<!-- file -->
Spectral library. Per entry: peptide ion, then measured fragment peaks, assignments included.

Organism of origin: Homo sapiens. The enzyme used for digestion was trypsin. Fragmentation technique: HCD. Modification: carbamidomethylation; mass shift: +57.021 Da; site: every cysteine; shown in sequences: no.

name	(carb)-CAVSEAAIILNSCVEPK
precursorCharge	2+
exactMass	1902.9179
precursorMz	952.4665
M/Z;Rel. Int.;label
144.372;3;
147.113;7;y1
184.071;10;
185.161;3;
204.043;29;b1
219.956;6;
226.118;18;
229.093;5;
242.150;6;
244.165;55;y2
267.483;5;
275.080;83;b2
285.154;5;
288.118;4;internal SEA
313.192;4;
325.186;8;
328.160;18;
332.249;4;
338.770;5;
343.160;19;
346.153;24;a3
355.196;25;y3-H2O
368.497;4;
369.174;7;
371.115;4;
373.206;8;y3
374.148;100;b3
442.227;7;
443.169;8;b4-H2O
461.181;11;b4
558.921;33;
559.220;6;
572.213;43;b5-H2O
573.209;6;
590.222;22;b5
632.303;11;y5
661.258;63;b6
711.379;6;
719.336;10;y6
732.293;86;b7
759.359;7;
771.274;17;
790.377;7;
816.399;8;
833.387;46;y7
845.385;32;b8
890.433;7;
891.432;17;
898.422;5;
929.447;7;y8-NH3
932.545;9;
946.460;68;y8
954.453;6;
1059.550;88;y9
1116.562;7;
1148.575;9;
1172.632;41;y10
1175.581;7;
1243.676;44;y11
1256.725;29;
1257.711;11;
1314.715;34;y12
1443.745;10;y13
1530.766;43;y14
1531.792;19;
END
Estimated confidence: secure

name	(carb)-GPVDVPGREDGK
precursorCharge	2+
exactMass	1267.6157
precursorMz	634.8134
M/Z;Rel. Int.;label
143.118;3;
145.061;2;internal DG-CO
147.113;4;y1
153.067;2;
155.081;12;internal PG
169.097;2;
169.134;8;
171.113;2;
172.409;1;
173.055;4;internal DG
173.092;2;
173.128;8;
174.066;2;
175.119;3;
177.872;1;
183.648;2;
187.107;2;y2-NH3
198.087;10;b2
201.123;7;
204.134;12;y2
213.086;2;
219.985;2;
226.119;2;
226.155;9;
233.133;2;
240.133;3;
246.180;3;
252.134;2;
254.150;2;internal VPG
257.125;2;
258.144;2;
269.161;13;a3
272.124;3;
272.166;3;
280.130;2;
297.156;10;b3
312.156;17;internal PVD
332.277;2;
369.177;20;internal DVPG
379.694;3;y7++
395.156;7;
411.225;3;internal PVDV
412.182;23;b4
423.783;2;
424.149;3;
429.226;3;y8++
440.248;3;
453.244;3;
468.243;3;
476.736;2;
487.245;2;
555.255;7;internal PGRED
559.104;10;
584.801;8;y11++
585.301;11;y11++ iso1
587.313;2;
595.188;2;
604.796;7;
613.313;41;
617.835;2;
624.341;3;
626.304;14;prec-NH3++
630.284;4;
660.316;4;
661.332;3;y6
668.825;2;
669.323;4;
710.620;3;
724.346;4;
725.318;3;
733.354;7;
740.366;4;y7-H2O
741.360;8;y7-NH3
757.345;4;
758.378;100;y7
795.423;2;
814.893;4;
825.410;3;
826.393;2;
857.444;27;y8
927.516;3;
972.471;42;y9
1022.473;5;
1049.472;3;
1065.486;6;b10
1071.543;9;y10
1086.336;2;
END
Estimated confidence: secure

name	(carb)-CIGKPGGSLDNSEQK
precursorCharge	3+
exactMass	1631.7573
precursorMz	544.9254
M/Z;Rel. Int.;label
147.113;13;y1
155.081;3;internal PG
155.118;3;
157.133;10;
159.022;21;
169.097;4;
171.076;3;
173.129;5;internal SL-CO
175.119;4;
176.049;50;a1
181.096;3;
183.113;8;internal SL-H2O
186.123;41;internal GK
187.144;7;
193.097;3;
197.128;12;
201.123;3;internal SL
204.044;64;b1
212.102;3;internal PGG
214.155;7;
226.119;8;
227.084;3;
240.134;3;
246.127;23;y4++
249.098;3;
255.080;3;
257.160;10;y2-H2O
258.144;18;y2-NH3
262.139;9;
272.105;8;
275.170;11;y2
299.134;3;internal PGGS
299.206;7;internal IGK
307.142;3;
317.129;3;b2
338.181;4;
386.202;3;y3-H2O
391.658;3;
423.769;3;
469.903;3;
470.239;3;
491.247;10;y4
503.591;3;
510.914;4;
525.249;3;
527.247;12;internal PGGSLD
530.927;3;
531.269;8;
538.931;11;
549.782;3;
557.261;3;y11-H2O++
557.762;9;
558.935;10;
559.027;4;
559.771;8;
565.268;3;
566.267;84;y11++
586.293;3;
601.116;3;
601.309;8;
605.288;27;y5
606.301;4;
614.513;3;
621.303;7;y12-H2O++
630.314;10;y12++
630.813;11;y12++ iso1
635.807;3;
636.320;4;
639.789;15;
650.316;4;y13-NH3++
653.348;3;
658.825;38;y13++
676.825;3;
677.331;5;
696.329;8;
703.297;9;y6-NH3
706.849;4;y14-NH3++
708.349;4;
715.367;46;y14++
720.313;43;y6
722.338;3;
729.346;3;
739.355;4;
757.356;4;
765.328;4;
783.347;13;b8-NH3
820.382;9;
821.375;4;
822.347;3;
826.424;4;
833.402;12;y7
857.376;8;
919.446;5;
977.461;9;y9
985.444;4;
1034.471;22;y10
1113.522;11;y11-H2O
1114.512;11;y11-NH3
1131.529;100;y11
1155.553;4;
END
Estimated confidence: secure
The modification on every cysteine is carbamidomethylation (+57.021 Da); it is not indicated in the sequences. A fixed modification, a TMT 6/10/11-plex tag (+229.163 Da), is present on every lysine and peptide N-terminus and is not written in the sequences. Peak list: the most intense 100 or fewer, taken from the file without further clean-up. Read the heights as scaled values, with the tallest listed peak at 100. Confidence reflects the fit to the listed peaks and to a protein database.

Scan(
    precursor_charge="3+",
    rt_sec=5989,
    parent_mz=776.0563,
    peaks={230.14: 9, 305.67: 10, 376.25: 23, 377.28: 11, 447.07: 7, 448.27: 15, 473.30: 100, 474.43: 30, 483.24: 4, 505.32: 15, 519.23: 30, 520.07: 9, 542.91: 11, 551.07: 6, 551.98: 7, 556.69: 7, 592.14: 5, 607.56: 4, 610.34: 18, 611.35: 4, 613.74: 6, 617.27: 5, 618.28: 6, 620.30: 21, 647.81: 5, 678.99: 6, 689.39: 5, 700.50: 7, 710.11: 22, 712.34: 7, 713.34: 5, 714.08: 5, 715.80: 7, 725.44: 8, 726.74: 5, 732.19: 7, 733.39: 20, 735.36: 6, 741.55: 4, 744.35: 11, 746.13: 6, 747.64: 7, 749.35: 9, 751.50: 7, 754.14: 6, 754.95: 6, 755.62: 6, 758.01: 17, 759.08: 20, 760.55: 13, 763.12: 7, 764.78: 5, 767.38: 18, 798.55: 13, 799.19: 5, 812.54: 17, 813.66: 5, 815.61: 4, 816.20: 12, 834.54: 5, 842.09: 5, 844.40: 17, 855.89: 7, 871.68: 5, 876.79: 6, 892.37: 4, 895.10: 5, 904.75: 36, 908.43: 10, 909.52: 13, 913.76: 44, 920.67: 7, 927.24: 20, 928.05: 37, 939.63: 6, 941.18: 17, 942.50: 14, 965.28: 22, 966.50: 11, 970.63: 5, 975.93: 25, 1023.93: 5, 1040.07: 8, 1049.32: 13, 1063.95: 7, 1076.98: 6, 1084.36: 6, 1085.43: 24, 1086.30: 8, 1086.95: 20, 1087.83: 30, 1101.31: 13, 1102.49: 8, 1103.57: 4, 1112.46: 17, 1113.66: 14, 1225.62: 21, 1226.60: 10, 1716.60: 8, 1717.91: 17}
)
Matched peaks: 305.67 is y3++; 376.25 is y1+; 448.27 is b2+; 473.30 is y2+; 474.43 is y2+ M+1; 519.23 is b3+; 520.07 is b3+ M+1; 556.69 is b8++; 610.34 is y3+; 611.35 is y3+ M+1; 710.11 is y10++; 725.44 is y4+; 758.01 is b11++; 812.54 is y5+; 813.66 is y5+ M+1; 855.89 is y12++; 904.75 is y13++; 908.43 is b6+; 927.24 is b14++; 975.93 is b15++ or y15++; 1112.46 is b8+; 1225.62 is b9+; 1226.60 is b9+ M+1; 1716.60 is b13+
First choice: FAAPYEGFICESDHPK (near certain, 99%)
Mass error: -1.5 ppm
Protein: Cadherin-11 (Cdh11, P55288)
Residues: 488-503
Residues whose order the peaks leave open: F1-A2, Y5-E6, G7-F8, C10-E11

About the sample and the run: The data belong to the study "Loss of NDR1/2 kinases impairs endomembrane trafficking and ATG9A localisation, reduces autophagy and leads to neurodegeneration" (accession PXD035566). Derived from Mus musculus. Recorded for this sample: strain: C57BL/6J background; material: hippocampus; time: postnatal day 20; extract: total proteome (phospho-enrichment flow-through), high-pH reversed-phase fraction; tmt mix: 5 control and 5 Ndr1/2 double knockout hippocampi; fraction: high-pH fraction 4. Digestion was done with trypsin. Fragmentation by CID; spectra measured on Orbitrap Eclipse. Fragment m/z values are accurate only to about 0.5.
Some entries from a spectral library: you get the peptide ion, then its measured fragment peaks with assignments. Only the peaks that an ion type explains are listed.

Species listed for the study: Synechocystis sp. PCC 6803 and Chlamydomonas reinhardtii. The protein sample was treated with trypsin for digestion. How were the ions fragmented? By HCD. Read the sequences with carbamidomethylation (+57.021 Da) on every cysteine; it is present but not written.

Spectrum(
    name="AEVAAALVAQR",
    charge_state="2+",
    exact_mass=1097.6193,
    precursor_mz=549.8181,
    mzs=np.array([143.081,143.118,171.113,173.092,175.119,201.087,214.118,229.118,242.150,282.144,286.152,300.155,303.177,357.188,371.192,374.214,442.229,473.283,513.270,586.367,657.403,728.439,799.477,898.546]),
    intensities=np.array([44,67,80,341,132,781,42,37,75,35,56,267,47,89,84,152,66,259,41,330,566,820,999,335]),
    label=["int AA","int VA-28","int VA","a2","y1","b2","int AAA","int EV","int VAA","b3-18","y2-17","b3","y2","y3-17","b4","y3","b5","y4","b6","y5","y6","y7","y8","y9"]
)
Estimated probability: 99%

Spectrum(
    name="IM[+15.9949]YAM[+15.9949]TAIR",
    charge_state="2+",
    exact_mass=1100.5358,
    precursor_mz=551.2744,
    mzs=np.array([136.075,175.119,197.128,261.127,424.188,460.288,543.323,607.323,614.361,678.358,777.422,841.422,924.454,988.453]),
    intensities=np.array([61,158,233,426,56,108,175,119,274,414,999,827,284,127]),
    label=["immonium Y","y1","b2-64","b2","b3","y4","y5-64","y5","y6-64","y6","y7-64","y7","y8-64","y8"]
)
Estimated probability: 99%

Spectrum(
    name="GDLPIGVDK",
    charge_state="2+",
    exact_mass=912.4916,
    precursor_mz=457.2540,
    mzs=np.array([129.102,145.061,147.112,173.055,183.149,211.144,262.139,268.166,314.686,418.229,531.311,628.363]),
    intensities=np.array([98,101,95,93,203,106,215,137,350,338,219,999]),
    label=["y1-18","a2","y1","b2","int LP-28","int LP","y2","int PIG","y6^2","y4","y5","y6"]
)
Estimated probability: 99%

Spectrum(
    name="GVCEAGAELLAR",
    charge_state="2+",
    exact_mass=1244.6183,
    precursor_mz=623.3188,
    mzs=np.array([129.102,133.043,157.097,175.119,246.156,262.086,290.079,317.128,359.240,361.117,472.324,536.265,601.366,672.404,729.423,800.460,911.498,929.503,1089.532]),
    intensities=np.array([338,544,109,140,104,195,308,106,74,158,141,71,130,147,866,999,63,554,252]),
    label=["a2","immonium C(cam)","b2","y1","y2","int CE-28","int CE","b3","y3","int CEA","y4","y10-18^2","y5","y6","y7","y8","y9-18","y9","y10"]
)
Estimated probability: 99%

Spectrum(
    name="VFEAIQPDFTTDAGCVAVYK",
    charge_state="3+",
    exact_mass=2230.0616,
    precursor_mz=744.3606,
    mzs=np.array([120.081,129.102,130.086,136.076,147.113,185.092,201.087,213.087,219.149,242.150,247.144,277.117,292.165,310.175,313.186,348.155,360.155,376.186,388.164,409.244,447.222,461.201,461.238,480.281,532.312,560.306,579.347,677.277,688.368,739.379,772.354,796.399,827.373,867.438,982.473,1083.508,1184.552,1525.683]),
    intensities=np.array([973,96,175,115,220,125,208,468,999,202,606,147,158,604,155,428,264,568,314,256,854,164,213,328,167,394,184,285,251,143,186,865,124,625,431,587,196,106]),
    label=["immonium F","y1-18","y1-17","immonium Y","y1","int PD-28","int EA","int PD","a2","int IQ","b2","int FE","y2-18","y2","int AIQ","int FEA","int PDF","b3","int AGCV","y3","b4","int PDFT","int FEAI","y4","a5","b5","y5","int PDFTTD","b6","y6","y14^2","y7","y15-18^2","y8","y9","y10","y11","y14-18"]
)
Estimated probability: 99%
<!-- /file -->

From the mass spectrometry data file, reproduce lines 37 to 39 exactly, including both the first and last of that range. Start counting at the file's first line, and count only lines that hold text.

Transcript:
461.181;11;b4
558.921;33;
559.220;6;